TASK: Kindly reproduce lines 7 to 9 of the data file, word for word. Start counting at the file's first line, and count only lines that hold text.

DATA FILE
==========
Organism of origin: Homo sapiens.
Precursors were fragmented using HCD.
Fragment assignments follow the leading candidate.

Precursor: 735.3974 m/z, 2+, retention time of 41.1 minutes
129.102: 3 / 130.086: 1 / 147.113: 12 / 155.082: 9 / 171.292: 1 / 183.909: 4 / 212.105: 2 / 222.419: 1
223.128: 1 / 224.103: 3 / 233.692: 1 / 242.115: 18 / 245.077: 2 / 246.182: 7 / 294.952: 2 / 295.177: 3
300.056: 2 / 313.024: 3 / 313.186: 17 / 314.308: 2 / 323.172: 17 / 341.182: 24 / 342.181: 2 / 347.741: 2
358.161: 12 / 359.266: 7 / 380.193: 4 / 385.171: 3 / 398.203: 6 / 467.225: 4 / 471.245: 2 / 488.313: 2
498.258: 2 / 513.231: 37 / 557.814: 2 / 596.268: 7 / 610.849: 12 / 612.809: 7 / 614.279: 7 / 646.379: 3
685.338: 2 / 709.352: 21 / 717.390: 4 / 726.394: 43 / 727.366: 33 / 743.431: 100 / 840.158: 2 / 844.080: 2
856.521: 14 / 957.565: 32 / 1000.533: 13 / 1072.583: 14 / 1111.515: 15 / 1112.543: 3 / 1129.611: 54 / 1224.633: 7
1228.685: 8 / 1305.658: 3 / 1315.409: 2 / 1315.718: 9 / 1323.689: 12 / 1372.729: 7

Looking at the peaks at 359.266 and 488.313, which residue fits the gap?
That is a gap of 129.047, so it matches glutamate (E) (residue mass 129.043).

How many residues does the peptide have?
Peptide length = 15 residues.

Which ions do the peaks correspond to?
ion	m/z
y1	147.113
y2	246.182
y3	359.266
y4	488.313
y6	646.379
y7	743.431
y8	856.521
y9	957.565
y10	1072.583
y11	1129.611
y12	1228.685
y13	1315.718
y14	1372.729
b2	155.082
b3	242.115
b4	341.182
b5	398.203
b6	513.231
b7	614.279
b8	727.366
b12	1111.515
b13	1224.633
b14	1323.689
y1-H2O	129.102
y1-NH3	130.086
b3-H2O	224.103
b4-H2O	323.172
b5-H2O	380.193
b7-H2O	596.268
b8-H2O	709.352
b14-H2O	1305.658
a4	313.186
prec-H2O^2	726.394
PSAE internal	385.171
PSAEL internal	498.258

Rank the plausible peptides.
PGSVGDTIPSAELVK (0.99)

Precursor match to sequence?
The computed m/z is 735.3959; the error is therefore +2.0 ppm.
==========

300.056: 2 / 313.024: 3 / 313.186: 17 / 314.308: 2 / 323.172: 17 / 341.182: 24 / 342.181: 2 / 347.741: 2
358.161: 12 / 359.266: 7 / 380.193: 4 / 385.171: 3 / 398.203: 6 / 467.225: 4 / 471.245: 2 / 488.313: 2
498.258: 2 / 513.231: 37 / 557.814: 2 / 596.268: 7 / 610.849: 12 / 612.809: 7 / 614.279: 7 / 646.379: 3